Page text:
Iranians’ age-old wedding song serenades the promise of ‘living happily ever after’ with the words, “Let’s leave this country behind, you and I; you hold my hand and I grab your gown; Be blessed, God willing be blessed.” Most brides do not take this proposition literally. For them a short and memorable honeymoon will do. However, beyond the premise of marriage as a liberating journey away from family trammels, lies the Iranian cultural psyche of redeeming oneself through surrendering one’s worldly possessions in exchange for a better life in a barely knowable elsewhere. Since the Revolution millions of Iranians have left the country – some were compelled, others by choice. Today, an unknown number of malcontent or frightened urbanites contemplate following suit. ‘A Separation’ is the tale of two women: one intent on giving up her belonging, the other set on reclaiming hers.
Farhadi is a gifted author-cinematographer with a deep and admirable insight into his subject material. ‘A Separation’ is a masterfully arranged sequence of snapshots of moments in the life of proximately defined characters in an indeterminate span of time - time-lapse photography without the time stamp. Its characters appear familiar, but none has a résumé. Farhadi is mum about where these characters come from or where they are headed afterward. What he chooses to highlight are only those moments their lives intersect. As a result, his malleable and universally appealing characters are up for grabs by the viewer. He deliberately leaves to the viewer the task of reconstructing a convincing life story for every character, along with meaning and purpose – cinema by proxy, or a ruse to circumvent the censor? It is up to the viewer to imagine both a past and a prospect for each, as well as filling the gaps. And, filling the gaps the viewer does unconsciously. The authorship is shared, and the outcome is an enthusiastically received movie in Iran and abroad – its official entry for Oscar is just the icing on the cake.
‘A Separation’ is both modern and feminist. Farhadi’s endearing characters however, are neither. The film is modern in the way it takes responsibility off the shoulders of family, community, society, government, and foreign or supernatural powers, and smacks it squarely on the forehead of the individual – a cultural coup d’état for Iranians. In ‘A Separation’, it is the individual who makes – or, can make – bad choices, and it is mostly the individual who pays for the choices made – victimhood is discounted. The main themes of the movie are human’s fallibility and hazards of expediency; or, in Farhadi’s own words, the film is about “human agency” and its limitations. The three main characters are accidental dissemblers; the forth is a hapless opportunist; and the fifth is given “freedom” to choose only a part of the whole she is naturally entitled to – a theme reminiscent of Sophie’s choice.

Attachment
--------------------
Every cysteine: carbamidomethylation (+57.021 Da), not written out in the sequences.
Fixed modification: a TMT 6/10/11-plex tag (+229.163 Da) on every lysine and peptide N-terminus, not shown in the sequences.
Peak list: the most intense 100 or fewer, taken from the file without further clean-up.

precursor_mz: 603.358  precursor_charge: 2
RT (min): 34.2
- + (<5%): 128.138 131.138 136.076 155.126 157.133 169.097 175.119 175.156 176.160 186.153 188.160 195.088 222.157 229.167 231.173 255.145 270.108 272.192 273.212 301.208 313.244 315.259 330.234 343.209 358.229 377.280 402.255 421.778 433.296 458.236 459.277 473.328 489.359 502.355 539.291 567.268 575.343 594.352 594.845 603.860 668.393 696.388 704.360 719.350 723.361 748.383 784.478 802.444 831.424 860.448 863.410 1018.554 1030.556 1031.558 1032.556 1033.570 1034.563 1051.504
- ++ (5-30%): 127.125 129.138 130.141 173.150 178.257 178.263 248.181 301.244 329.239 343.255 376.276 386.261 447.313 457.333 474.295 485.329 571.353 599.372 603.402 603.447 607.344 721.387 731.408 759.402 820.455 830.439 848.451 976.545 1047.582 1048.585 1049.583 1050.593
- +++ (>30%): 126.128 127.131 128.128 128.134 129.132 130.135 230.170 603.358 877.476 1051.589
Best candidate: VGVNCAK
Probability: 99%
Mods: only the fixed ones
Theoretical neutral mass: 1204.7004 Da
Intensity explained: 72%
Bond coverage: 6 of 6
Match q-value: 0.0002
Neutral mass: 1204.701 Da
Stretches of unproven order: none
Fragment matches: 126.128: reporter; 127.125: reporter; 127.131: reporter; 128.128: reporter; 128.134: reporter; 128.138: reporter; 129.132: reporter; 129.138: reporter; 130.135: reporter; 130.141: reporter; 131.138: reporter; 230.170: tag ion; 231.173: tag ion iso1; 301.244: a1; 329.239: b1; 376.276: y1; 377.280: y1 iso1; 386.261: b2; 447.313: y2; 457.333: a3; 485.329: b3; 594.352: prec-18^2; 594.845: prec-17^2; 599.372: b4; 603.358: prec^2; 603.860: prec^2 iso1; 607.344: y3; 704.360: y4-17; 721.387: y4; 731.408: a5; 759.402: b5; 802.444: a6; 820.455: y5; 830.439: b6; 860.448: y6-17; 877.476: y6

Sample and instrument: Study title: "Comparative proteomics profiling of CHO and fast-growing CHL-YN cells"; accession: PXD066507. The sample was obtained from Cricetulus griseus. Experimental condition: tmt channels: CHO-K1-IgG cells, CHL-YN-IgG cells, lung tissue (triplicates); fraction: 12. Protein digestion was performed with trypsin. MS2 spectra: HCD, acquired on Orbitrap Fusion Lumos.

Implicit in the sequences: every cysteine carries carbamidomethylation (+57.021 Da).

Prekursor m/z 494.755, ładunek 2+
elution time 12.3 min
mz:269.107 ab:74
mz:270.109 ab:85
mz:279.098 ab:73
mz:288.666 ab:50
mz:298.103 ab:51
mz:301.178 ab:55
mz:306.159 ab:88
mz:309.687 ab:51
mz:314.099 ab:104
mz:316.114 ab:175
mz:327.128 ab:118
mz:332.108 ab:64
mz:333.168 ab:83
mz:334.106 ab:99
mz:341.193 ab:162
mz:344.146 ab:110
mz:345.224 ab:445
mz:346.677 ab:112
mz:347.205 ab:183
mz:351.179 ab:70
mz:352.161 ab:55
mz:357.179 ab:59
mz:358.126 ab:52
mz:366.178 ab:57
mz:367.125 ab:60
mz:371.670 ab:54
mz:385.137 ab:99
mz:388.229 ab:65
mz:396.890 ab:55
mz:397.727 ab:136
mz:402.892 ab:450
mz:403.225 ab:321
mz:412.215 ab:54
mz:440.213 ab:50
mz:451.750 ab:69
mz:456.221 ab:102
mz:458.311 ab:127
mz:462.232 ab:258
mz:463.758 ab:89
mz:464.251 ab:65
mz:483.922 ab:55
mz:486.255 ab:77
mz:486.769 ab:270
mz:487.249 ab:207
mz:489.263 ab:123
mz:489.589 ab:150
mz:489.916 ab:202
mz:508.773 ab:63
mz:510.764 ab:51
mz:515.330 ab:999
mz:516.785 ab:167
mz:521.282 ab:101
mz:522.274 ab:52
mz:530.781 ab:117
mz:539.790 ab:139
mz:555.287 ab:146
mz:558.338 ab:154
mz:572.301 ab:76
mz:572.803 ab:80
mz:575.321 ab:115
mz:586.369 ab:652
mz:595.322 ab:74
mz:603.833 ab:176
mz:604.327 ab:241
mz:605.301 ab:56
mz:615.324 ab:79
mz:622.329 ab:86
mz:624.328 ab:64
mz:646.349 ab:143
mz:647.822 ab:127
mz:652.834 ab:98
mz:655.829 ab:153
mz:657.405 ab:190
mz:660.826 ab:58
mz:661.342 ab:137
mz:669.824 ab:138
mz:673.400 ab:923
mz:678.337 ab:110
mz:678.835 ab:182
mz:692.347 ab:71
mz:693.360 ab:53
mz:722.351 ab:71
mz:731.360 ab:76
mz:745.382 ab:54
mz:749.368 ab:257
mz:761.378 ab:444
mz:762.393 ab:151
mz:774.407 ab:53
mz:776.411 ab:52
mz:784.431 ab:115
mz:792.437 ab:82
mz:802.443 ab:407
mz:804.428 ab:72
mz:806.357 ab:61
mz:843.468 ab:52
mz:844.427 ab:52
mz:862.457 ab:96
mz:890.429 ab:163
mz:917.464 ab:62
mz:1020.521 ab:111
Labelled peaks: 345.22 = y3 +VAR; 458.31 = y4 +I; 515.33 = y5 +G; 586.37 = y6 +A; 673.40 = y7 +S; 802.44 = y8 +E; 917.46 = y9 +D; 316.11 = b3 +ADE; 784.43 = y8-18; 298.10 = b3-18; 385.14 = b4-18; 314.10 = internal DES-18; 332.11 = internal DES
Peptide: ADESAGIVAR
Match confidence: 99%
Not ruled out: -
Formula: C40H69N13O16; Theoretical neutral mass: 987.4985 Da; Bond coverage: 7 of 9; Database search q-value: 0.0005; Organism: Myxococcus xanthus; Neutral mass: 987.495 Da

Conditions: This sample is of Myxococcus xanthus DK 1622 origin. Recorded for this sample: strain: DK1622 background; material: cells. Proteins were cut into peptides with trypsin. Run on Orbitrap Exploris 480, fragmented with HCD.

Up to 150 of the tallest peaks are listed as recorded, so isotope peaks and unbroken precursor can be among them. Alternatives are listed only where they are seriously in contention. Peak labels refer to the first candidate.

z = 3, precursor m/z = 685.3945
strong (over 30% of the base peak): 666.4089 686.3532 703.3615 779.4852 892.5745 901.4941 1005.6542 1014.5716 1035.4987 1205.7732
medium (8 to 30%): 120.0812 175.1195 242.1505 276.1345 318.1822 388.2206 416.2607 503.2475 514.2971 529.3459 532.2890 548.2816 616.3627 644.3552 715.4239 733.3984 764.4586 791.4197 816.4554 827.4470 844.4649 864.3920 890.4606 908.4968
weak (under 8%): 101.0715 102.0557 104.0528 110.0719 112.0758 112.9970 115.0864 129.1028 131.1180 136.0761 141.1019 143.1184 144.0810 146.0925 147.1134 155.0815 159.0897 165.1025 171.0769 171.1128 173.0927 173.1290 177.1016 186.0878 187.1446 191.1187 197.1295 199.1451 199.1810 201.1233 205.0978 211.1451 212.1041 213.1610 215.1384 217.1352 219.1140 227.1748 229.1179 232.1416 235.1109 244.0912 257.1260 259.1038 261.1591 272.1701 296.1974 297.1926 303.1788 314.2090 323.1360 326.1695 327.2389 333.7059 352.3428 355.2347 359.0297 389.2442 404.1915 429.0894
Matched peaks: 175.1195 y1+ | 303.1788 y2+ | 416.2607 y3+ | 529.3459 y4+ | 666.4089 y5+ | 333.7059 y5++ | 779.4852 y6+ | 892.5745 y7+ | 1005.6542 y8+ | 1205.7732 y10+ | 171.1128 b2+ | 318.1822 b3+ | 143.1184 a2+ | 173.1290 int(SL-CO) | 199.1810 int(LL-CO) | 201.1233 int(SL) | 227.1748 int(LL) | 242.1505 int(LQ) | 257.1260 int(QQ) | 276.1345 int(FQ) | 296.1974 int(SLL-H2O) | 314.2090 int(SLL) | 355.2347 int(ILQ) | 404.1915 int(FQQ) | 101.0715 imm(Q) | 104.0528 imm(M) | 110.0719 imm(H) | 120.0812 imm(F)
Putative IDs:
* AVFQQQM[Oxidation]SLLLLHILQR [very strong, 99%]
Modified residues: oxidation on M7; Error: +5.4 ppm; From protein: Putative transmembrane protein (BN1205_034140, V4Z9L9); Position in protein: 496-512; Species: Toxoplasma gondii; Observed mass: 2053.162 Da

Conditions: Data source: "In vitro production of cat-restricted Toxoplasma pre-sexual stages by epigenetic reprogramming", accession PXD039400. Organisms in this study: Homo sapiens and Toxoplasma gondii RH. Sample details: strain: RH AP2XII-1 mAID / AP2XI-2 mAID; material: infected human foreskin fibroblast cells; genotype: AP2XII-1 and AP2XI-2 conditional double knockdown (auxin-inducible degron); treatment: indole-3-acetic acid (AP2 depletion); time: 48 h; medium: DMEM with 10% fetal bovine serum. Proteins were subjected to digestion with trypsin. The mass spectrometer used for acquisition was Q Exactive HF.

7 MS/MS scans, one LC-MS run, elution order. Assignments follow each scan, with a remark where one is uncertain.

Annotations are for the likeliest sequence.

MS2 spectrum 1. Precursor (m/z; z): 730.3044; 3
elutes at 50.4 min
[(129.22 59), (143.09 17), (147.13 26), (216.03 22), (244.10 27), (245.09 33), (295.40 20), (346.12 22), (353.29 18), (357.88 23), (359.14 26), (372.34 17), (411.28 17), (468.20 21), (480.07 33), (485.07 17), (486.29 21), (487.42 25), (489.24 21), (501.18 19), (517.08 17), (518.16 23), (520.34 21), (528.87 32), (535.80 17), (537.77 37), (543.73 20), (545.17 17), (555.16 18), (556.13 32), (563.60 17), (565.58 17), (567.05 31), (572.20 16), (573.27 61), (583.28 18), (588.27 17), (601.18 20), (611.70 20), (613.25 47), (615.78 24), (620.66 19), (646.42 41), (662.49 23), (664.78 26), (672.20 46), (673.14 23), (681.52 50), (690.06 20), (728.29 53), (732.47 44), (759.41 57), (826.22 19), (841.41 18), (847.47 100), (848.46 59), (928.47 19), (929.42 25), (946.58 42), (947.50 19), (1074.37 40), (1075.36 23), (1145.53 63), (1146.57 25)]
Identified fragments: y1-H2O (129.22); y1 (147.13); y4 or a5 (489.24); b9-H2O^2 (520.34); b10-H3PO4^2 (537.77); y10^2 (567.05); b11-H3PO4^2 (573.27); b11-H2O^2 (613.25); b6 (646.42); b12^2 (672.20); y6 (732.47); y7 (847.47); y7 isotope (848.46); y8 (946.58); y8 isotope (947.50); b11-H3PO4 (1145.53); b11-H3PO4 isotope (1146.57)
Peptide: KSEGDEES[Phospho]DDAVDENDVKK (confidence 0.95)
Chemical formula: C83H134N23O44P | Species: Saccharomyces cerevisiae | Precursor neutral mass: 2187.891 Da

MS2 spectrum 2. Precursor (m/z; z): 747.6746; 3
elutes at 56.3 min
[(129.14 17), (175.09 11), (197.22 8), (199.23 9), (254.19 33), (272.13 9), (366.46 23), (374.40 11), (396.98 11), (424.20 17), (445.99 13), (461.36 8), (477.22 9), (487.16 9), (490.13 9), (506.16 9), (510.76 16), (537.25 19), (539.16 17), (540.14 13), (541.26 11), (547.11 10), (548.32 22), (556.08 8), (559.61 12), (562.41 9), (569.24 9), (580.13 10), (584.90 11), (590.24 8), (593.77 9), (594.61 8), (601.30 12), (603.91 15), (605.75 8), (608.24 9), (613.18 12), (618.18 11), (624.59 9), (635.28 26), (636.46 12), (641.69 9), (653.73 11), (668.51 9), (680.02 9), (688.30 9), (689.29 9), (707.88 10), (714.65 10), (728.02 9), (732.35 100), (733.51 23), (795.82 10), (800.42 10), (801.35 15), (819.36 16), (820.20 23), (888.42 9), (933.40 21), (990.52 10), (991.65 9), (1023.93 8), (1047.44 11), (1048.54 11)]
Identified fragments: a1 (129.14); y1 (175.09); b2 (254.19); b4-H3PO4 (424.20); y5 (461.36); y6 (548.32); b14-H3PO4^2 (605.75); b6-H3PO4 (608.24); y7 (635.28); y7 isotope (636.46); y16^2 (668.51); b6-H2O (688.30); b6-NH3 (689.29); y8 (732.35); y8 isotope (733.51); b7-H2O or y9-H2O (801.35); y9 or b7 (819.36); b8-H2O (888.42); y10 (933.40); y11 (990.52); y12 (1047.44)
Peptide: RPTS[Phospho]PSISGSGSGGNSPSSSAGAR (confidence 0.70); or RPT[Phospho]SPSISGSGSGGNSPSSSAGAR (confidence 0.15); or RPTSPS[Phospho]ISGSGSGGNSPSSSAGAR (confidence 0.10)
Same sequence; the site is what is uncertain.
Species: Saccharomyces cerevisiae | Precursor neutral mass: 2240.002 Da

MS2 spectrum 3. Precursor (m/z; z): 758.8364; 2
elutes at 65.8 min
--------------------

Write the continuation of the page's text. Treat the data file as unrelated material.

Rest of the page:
It is also a uniquely feminist film. The only pro-active characters in the movie are two working women (Simin and Razieh) – they are the ones who take risk hoping to better their lot; the other character conferred with the prerogative of choice (Termeh) is also a woman in the making. The remaining characters (mostly adult men) are all passive/reactive type – content and complacent (e.g. Nader and his father) or irrational, emotional and close-minded (Hodjat), whose apparently predestined lives are not expected to change any time soon, unless by those women. More intriguingly, while on surface ‘A Separation’ is a movie about the dissolution of marriage between a man and a women (the Persian title), the underlying drama is about the socio-cultural divide between the two women - which comes to light when Razieh is hired to replace Simin in providing care for the elderly man, even though she clearly lacks the necessary qualification for performing the task she is hired for.
In their own ways, both women are rebels and taboo breakers. One, educated and well off, breaks her marriage and endangers the future of her daughter for the mirage of a haven abroad. The other, poor and pregnant, drags her young child across the city’s never-repaired south-north chasm, to work for a now-single man without her husband’s knowledge, let alone his consent. Understandably, the viewer may sympathize with one or both of these women. Their acts may be seen as forms of protest against the status quo (or in Simin’s words, “the conditions”). One may regard either or both as the harbinger of a future to come. However, defiant is not a synonym for modern. If it were, then every adolescent who puts his parental home behind, every worker who resigns from his/her job, every deserter who leaves the front, would be modern.
Farhadi is a play-by-play announcer of the on going game his characters play, who has prudently chosen to report very little about what is happening outside and beyond his arena. The viewer is left to measure the pulse of the surrounding environment from what is shown on the screen, or even speculate about the grander scheme of the things by his/her own whim. One can only guess what is awaiting these women. If Simin wins her custody fight, one can hope that she will take with them her sense of independence and determination. To succeed as a single mother in a foreign land she will need them both. One can also wonder whether Razieh will try again. One can be assured though, that there are many Raziehs around. There must be. The future of Iran and its 200-year-old modernity project depends on those who strive.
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